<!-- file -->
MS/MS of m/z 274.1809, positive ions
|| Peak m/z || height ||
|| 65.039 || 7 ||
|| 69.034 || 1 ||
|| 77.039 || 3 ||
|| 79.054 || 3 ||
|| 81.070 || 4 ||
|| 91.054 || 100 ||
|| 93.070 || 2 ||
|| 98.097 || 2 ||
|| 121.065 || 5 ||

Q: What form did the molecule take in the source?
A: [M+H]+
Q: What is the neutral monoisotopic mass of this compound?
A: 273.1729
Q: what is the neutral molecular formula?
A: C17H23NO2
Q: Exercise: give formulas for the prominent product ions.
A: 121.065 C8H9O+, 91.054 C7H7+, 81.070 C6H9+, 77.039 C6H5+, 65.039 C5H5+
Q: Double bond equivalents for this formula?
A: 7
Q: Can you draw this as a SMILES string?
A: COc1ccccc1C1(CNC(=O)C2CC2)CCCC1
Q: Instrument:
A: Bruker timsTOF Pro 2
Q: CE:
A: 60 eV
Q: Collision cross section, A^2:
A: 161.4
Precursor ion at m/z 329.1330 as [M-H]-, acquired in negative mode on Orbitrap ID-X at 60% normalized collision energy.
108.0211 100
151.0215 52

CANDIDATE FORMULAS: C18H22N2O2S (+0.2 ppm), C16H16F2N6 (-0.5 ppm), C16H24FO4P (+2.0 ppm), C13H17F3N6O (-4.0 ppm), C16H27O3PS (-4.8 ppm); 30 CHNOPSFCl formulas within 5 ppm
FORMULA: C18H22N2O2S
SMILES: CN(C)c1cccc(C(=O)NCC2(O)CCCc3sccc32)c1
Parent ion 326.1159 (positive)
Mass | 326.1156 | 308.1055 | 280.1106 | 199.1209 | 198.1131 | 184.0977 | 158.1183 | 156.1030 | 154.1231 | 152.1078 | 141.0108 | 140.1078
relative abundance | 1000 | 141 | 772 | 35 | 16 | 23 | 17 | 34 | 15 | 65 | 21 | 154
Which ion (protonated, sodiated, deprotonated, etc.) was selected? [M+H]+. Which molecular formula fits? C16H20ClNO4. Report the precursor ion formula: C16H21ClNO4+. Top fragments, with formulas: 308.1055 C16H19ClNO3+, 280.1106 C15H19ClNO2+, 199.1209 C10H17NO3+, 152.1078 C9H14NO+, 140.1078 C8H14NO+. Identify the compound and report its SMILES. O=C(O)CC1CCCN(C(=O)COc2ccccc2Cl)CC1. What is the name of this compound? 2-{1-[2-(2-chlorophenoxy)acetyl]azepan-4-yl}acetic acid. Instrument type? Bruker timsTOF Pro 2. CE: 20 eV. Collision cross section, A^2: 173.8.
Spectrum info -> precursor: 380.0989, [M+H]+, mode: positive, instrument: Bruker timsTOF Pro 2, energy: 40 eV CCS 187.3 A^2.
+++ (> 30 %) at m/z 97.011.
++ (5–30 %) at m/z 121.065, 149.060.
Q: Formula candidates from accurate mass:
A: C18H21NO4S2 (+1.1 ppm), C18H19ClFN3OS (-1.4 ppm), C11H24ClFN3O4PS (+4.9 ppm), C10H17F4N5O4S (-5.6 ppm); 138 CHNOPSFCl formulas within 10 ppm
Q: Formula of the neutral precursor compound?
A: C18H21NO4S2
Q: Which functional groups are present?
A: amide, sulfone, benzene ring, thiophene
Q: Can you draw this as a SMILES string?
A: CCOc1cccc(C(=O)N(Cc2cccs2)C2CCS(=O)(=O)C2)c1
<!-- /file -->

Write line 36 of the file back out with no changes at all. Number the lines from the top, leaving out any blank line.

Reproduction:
Parent ion 326.1159 (positive)